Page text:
Feds Beg Supreme Court To Let Them Search Phones Without A Warrant

Feds Beg Supreme Court to Let Them Search Phones Without a Warrant (Wired, April 23, 2014):

American law enforcement has long advocated for universal “kill switches” in cellphones to cut down on mobile device thefts. Now the Department of Justice argues that the same remote locking and data-wiping technology represents a threat to police investigations–one that means they should be free to search phones without a warrant.

In a brief filed to the U.S. Supreme Court yesterday in the case of alleged Boston drug dealer Brima Wurie, the Justice Department argues that police should be free to warrantlessly search cellphones taken from suspects immediately at the time of arrest, rather than risk letting the suspect or his associates lock or remotely wipe the phone before it can be searched.

The statement responds to briefs made to the court by the Center for Democracy and Technology and the Electronic Frontier Foundation arguing that warrantless searches of cellphones for evidence represents a serious violation of the suspect’s privacy beyond that of a usual warrantless search of a suspect’s pockets, backpack, or car interior.

“This Court should not deprive officers of an investigative tool that is increasingly important for preserving evidence of serious crimes based on purely imaginary fears that police officers will invoke their authority to review drug dealers’ ‘reading history,’ … ‘appointments with marital counselors,’ or armed robbers’ ‘apps to help smokers quit,’” reads the statement written by DOJ attorney Donald Verrilli Jr., responding to specific examples cited by the CDT.

At another point in the brief, Verrilli adds that “searching an arrestee’s cell phone immediately upon arrest is often critical to protecting evidence against concealment in a locked or encrypted phone or remote destruction.”

That last statement strikes civil liberties advocates as especially ironic, given law enforcement’s enthusiasm for new requirements that all cellphones implement exactly that sort of “kill switch” as a bulwark against a rising tide of cellphone thefts. The technology lets cellphone owners remotely wipe or encrypt the data on their phone if it’s stolen, or kill the phone entirely so it can’t be used by the thief.

Law enforcement officials ranging from New York State Attorney General Eric Schneiderman to San Francisco District Attorney General George Gascón to several major city police commissioners have all pushed for a bill introduced in February by Minnesota Senator Amy Klobuchar requiring the kill switches in all smartphones.

“You have this weird scenario where law enforcement has demanded remote wiping be deployed,” says ACLU principal technologist Chris Soghoian, “and now they’re using that to also justify warrantless searches.”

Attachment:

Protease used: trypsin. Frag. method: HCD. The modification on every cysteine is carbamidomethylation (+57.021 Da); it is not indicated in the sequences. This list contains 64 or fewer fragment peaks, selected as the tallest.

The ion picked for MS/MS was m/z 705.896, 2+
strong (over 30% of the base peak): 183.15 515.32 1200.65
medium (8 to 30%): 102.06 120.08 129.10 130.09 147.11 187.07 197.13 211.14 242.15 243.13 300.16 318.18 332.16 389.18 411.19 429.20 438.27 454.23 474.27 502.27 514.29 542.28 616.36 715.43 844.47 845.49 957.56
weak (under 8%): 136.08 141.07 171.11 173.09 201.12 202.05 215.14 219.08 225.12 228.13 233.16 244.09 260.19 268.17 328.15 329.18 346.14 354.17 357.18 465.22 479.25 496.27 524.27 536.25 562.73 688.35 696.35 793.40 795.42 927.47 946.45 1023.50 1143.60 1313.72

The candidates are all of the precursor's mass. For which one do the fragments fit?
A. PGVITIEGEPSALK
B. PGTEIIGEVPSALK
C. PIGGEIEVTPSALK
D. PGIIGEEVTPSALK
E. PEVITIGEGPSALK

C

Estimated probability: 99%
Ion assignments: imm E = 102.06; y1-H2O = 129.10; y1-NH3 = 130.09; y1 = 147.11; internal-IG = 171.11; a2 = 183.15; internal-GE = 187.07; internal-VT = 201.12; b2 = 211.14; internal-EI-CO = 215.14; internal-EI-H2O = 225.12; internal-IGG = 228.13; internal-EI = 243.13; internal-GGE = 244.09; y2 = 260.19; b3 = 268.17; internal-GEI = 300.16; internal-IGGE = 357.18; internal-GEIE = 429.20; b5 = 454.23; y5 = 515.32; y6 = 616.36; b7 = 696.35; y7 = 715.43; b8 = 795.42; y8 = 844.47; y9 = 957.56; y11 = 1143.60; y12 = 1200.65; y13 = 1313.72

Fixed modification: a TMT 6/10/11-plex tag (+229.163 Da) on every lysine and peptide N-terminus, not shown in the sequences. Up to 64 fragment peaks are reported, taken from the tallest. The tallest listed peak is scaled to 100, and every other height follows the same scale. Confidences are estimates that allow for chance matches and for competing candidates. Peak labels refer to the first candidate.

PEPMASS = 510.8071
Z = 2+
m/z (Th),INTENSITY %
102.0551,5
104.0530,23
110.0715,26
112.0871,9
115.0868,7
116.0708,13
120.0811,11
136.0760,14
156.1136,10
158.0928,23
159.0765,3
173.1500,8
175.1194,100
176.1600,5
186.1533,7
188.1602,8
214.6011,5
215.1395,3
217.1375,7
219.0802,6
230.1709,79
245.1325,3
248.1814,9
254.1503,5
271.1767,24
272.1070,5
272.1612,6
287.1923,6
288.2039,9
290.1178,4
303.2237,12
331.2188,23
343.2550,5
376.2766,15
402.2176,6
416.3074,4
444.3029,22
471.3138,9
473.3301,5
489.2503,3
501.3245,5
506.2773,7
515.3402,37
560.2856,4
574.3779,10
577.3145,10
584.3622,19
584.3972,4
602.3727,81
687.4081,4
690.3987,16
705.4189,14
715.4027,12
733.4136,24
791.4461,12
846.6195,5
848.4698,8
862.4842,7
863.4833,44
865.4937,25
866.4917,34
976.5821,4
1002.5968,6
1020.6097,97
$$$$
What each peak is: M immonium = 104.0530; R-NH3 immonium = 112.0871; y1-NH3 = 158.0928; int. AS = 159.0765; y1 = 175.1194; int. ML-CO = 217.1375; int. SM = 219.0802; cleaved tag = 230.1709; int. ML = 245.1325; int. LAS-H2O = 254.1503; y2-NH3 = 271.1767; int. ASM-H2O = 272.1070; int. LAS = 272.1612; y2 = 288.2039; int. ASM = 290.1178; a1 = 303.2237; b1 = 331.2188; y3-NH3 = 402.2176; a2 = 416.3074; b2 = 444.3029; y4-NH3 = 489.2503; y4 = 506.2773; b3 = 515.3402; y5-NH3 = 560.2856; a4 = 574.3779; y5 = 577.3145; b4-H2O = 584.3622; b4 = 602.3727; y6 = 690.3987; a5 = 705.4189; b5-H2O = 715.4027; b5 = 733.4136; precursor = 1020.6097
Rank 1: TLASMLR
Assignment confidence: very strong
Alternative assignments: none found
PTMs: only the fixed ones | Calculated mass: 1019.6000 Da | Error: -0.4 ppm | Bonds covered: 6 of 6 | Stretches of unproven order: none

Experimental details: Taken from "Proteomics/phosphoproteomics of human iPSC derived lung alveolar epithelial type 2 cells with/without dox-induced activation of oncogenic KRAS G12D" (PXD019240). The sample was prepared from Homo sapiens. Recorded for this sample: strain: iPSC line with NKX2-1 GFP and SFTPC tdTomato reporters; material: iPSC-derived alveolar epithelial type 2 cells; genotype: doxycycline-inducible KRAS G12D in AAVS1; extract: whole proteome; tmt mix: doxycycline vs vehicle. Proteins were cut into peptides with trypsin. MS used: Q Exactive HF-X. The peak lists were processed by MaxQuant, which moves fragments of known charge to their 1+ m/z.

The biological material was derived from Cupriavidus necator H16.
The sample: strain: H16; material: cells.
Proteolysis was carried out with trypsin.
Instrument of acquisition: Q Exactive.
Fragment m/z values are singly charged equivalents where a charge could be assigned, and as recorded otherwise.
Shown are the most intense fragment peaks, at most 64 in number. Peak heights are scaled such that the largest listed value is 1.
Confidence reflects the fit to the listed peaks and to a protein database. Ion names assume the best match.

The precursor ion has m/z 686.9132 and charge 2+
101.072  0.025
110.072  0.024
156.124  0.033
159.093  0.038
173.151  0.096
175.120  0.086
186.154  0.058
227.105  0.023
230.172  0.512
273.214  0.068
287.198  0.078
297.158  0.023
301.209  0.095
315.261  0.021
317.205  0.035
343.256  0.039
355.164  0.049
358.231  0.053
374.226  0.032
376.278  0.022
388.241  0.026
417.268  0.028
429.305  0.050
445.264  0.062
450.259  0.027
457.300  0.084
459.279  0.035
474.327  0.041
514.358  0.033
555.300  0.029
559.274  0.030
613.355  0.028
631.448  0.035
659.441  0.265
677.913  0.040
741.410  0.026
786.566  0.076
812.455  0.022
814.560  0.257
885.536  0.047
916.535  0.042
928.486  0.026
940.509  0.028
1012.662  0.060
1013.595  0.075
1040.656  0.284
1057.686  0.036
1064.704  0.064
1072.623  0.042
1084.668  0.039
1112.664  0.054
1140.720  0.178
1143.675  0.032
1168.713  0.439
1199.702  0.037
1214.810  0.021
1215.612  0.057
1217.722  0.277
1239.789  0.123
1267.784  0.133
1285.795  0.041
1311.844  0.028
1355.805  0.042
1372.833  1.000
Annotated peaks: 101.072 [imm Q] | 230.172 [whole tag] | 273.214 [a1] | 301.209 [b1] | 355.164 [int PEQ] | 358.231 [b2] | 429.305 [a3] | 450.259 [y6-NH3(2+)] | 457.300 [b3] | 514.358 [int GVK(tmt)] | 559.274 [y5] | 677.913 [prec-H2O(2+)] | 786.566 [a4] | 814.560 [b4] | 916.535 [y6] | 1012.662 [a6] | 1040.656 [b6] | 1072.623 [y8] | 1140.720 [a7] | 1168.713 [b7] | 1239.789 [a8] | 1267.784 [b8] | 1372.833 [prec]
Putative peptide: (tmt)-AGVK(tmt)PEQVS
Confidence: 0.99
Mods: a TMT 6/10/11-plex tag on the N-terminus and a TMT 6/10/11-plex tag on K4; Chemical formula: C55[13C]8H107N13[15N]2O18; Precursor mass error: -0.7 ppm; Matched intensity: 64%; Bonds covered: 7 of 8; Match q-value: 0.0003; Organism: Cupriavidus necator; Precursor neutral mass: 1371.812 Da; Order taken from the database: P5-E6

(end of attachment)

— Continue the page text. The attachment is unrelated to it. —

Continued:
In its brief, the Department of Justice describes those same wiping functions as dangerous tools for covering the tracks of criminals:

For example, in one California case,the members of a narcotics-trafficking organization “admitted that they had a security procedure, complete with an IT department, to immediately and remotely wipe all digital evidence from their cellphones.” And because remote-wiping capability is widely and freely available to all users of every major mobile communications platform, individuals have used the same tactic. That problem will only increase as mobile technology improves and criminals become more sophisticated.

But there are better ways to respond to the threat of evidence destruction on mobile phones than warrantlessly rifling through the devices’ data on the spot, argues Hanni Fakhoury, an attorney with the Electronic Frontier Foundation. He points out that it’s easier–and potentially less unconstitutional–to simply remove the phone’s battery, turn it off, or put it in a Faraday cage that blocks all radio communications while the police wait for a judge to sign a warrant.

He adds that the Justice Department has yet to prove that the remote wiping problem is a real issue. “The government can point to no actual statistics that show this is a widespread problem,” says Fakhoury. “And the reality is that most people don’t even have remote wiping technology on their phone.”

In its brief, the Justice Department also argues that regardless of the Court’s decision on warrantless access to the entire phone, police should at least be granted access to phones’ call logs. The brief references an argument known as the “third party doctrine,” that individuals don’t have a “reasonable expectation of privacy” for information shared with a third party like the phone company, so it’s not covered by the Fourth Amendment prohibition on warrantless searches.

“If this Court were to draw a special exception from that settled doctrine for information on cell phones…it should at least preserve officers’ authority to review information in which the individual lacks a significant privacy interest, such as information that is also conveyed to telecommunications companies,” the brief reads.

But that argument ignores the fact that the specific data being searched in this case isn’t actually held by the phone companies, but stored on the device itself, argues the ACLU’s Soghoian. If it were held by the companies, cops wouldn’t need to search the phone in the first place. “What matters isn’t just the information, but where they get it from,” says Soghoian. “They’re saying that there are certain things on your phone that have less protections than others under the law, which is crazy.”

Read the Department of Justice’s full brief to the Supreme Court below:

Warrantless Cell Phone Search Government SCOTUS Brief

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